Would it be a fair argument to critique Rawl's Maximin Principle by adding an element that the person in the worst position in each scenario but be deemed to attempting some effort to advance their...
Would it be a fair argument to critique Rawl's Maximin Principle by adding an element that the person in the worst position in each scenario but be deemed to attempting some effort to advance their position society to the best of their abilities? It just seems unjust to pick the best worst situation if the person in the worst situation will receive benefits regardless of putting in effort. If this is wrong, what are fair criticisms of Rawl's Maximin Principle?
According to Rawls (1973), society and social systems should exist in order to aid and support those "at the bottom of the totem pole" so that they too can surface and succeed. In his own words,
"The basic structure is just throughout when the advantages of the more fortunate promote the well-being of the least fortunate, that is, when a decrease in their advantages would make the least fortunate even worse off than they are. The basic structure is perfectly just when the prospects of the least fortunate are as great as they can be." (Rawls 328).
Now the scenario that you propose in your question is excellent for debate: what if the individual who is at that social bottom, regardless of the help, opportunities, and support systems offered to him, PREFERS to REMAIN at the bottom and not put any effort, considering that all the needs he may have are met. If this is the case, we have to pull in Ethics, regardless of whether we agree or not. After all, Democracy was founded within the same paradigms of Rawl's Principle: and both are founded on sand, rather than rock.
Let's trace the meaning of "democracy". Cleisthenes, the man who introduced the term, was from the Alcmaeonids family in 508 BC, after 2 years of civil war. This powerful family (Cleisthenes was an aristocrat)used the help of none other than the now-modernly famous Spartans to remain in power. Years passed and the word changed. To the ancient Greeks, the word demokratia stood for "power to the people" or "power of the people". Nobody, however, really pointed out which "people" were to hold such power, making the term somewhat ambiguous. In fact, there is a suggestion that it was the elite who invented the term to specify that, should their votes be undermined, as "people" they have the right to reject the votes of others! In not so many words, democracy is completely connected to Rawl's Maximin Principle, in that both are meant to empower the people..yet both terminologies are open to interpretation.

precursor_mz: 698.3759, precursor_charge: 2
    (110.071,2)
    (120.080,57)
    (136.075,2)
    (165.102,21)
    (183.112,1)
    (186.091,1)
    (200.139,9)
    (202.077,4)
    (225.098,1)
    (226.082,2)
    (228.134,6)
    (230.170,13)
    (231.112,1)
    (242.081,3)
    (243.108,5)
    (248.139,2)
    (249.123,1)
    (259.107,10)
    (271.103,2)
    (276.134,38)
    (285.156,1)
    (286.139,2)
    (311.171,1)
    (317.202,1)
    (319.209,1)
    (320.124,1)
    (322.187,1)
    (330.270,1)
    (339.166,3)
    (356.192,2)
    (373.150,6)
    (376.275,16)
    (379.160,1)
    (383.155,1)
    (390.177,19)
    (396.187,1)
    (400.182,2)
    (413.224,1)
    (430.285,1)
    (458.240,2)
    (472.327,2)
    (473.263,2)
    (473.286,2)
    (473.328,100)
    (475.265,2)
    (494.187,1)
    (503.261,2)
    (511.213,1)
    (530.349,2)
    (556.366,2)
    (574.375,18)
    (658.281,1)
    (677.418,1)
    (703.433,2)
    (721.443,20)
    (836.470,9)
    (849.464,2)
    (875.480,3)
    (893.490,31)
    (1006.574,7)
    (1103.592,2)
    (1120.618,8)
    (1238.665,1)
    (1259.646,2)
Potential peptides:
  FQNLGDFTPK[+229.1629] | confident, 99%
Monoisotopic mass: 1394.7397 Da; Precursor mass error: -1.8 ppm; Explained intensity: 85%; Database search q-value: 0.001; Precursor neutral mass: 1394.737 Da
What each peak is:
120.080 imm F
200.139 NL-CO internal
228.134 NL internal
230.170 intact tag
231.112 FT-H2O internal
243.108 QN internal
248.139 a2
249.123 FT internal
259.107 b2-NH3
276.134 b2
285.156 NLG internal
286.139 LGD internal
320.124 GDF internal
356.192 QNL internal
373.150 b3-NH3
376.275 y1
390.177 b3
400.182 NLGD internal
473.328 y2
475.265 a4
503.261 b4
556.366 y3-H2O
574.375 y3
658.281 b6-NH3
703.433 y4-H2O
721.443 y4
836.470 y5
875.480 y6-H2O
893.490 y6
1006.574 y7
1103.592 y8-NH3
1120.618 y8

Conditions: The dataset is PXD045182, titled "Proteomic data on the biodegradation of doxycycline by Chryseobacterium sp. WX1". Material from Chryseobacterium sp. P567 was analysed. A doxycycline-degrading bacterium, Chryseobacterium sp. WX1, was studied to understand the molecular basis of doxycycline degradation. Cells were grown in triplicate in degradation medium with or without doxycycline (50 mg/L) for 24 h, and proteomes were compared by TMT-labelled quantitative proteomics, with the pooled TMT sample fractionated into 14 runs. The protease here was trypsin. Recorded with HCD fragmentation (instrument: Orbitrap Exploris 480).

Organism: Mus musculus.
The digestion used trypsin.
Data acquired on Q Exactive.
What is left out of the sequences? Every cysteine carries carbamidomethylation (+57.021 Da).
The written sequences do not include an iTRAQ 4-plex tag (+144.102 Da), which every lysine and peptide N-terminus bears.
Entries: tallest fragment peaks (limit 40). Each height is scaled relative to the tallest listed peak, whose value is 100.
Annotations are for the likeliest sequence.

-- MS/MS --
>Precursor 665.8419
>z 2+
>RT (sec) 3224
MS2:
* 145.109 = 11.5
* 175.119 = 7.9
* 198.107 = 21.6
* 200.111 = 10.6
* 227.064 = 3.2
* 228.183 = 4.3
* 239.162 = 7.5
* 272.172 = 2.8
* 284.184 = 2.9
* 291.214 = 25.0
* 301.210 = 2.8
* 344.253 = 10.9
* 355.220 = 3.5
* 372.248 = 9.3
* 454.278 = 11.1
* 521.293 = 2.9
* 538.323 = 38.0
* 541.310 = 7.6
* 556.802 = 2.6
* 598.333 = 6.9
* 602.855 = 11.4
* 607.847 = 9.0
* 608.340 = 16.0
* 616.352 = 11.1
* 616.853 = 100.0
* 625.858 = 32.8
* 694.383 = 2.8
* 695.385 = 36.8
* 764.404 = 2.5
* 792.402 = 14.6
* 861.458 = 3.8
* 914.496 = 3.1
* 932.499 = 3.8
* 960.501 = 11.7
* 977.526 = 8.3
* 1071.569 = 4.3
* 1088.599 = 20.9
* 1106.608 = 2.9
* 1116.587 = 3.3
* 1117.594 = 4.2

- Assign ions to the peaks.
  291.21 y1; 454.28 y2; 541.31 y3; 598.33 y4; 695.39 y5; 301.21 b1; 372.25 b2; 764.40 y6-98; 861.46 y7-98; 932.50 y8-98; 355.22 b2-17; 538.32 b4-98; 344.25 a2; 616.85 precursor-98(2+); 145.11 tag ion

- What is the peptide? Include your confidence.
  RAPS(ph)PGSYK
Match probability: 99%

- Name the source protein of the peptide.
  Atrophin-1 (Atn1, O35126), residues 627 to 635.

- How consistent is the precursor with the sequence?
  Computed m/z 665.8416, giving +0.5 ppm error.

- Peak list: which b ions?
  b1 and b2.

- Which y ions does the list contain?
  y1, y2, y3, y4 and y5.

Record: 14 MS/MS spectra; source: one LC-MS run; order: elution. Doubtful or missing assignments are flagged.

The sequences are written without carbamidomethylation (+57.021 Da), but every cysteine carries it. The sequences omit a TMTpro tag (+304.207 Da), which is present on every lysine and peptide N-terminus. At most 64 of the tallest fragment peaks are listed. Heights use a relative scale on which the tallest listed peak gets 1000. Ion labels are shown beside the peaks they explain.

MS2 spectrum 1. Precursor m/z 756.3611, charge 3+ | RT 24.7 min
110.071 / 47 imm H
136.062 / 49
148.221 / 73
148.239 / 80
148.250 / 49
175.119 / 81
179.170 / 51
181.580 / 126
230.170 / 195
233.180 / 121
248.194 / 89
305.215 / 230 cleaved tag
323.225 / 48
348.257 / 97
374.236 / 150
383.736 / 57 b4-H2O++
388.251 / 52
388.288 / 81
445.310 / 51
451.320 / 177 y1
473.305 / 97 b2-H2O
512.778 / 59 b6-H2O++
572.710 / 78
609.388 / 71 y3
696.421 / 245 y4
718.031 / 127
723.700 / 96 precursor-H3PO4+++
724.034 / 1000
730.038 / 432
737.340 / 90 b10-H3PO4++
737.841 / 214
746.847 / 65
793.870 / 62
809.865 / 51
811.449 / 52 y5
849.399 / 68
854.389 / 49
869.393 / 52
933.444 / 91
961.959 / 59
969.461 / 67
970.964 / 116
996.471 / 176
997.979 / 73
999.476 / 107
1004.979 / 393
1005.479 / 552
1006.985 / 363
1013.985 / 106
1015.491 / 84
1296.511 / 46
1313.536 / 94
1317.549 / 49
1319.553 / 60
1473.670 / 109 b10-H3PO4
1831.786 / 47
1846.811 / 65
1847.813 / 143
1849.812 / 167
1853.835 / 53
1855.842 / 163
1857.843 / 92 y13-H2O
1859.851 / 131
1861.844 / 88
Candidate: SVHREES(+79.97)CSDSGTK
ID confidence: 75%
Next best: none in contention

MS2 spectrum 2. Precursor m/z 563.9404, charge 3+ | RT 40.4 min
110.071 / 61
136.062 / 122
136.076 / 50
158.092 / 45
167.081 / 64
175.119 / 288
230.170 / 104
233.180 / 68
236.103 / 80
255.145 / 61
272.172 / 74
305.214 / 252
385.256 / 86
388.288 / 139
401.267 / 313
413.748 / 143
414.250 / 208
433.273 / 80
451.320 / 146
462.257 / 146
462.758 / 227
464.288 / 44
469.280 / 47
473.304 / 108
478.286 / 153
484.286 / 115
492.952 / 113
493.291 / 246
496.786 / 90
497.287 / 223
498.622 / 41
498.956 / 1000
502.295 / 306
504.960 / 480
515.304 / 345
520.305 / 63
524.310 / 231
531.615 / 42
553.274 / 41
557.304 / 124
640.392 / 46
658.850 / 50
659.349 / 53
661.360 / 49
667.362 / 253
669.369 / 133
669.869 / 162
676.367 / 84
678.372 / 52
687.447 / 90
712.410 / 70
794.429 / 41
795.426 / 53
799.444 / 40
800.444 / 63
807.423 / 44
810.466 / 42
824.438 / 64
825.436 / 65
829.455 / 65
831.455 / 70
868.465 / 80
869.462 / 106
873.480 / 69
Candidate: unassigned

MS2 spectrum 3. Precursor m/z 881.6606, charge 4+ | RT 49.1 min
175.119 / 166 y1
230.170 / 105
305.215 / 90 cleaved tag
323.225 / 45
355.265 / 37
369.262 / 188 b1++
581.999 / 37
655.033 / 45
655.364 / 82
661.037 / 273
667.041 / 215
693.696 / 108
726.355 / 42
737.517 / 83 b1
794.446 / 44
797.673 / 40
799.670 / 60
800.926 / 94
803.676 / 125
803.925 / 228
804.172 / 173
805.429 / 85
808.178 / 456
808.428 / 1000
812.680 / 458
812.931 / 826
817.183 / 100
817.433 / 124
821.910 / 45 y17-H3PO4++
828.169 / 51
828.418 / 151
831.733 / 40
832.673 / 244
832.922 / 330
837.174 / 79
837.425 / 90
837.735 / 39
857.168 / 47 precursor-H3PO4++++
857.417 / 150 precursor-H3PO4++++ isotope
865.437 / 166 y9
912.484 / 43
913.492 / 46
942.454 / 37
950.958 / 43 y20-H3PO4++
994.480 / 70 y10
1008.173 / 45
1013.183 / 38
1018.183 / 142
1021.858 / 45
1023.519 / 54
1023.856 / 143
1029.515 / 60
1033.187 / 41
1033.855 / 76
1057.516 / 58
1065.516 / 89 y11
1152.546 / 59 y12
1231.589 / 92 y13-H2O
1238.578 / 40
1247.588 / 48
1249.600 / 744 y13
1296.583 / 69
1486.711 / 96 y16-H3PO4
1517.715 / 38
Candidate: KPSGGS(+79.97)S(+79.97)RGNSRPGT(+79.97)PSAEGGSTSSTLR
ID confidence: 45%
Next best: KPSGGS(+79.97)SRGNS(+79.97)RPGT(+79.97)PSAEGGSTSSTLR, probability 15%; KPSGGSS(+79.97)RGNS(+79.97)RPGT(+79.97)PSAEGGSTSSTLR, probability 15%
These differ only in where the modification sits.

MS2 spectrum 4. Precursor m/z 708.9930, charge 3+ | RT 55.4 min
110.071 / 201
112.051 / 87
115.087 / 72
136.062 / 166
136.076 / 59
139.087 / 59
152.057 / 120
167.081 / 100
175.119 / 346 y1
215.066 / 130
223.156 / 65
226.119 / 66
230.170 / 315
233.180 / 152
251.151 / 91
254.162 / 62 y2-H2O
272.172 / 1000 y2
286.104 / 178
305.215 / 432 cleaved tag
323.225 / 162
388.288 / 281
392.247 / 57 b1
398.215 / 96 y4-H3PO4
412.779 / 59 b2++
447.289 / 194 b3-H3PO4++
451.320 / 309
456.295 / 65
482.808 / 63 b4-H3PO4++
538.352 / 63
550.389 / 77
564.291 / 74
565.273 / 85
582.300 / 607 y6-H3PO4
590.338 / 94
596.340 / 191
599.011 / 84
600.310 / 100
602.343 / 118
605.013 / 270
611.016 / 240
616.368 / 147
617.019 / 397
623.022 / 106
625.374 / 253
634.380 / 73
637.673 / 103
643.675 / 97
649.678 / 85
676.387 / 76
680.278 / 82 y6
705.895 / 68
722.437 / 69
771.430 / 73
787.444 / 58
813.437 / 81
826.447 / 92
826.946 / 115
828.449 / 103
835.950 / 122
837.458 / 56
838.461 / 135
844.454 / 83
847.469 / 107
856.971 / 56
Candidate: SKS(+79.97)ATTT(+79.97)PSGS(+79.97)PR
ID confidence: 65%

Therefore, the next step is to bring another term invented by the Greeks which permeates our justice and social system: Ethics. Ethics is a philosophical branch that weighs right from wrong in terms of what is appropriate or morally good behavior versus what is not. Ethics would kill the argument against the Maximin Principle by conceding the fact that the responsibility of a democratic and ethical model of government is to provide its people with what they need to strive and become better citizens. The argument of whether the people deserve it remains within each individual's personal constructs. Some may say that those who refuse to earn their keep may as well not receive it...but is that ethical? Would that make a government better, or worse? Regardless, it is definitely the responsibility of the government to EDUCATE its citizens. What would the best course of action be for that unwilling individual? Certainly, it would be to aim to become a better citizen. Hence, let's empower them through education, exposure, and social experiences that motivate them to become better citizens. That CAN happen. It HAS happened, and it is more viable to become a reality.
Although we have tons of people on welfare and abusing the system (and we KNOW that they are out there), the natural tendency of human behavior is to move to a proximal zone, that is, to become, to obtain, or to experience something "better". People with no education or social exposure would try to do this the feral, easy way: stealing, doping, and committing crimes. Those with a little more exposure to social rules, even with a tiny amount of additional education, and with even an iota of decency would find a positive model to follow, and they will try to imitate it. These are not models of behavior; these are exact human tendencies of behavior.
Therefore, we could conclude a fair critique to Maximin as follows: the model embodies ethical treatment and the overall meaning of what a democratic government should do for its people. It does it with transparency, as it does not intend to favor some against others. Maximin intend to do the best, as it argues that all individuals deserve the same opportunity for success. All this is true. However, the individual is responsible for his or her own actions, as well as free to pursue them. The next best step is to educate such individuals in what would be the best course of action for them: crime does not pay, and leads to more chaos. Brushing up with positive role models, and moving onto a proximal social zone is perhaps the most humane and democratic opportunity to offer. Hence, let's continue our efforts to demonstrate how a sensible life looks like so that the offerings of a fair government are put to their best use, rather than being abused.